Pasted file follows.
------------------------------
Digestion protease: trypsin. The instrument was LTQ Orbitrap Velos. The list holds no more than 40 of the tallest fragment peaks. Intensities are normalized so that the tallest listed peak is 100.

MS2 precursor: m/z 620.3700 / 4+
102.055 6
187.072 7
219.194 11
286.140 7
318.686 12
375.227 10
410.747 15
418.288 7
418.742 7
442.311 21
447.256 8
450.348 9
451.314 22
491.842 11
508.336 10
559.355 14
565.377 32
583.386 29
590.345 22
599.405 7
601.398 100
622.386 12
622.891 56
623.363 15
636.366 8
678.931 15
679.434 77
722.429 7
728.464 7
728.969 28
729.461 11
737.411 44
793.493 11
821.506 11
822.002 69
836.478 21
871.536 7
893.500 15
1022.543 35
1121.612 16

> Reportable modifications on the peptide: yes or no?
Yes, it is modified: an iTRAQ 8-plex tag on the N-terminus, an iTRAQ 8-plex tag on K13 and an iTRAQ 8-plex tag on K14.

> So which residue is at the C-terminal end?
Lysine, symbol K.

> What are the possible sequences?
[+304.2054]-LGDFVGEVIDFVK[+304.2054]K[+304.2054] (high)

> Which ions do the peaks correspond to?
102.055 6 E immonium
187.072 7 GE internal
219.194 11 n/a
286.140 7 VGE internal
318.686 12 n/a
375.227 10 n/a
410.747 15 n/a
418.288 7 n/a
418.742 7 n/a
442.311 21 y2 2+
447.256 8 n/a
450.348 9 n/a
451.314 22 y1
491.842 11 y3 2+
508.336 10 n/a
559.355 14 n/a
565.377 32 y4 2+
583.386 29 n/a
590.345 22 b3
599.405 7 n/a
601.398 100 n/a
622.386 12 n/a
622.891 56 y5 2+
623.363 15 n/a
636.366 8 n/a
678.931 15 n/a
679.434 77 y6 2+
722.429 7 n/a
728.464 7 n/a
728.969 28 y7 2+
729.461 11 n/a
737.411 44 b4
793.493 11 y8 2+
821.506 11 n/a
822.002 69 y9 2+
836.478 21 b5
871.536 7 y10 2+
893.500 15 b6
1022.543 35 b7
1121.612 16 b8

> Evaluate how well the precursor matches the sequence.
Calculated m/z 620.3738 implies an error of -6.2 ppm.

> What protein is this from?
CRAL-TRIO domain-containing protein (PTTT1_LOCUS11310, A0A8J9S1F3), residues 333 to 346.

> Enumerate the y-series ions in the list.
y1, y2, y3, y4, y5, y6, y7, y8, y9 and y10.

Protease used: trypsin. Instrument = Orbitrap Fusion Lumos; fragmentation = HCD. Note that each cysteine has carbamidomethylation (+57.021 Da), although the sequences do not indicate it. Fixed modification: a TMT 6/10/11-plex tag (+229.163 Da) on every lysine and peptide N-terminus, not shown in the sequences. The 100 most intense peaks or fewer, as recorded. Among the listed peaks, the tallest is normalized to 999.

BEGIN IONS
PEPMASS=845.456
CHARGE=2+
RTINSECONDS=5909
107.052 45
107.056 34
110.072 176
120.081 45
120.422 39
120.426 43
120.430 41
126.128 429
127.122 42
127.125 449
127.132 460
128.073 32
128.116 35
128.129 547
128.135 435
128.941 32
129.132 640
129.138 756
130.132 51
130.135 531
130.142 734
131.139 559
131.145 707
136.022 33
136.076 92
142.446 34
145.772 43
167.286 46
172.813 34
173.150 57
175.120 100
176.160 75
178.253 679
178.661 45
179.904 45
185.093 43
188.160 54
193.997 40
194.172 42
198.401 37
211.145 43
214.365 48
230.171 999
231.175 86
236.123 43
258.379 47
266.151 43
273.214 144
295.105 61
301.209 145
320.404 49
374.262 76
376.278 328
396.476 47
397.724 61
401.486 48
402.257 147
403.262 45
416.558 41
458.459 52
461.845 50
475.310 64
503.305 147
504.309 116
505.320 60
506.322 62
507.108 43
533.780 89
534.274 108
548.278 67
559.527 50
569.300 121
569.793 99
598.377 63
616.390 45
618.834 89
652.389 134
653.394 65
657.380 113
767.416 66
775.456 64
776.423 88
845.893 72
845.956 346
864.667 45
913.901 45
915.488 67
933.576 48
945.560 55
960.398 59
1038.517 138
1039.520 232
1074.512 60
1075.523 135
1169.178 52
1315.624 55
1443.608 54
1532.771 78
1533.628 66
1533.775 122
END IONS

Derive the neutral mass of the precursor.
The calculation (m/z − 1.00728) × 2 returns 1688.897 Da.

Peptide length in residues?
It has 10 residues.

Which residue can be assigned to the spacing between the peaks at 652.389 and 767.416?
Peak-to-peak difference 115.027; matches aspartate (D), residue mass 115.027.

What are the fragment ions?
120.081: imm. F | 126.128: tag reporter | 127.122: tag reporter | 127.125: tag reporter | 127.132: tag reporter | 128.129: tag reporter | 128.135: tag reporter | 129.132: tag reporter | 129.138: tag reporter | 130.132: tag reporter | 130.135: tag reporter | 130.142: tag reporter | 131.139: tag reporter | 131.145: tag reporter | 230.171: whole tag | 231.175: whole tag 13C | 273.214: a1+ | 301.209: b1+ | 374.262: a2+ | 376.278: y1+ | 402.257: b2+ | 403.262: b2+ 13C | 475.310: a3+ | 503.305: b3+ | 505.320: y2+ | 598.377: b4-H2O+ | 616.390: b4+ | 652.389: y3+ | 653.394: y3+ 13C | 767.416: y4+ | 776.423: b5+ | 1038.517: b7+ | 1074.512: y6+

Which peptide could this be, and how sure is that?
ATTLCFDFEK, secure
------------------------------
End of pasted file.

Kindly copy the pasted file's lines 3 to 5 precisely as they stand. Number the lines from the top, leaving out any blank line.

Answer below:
102.055 6
187.072 7
219.194 11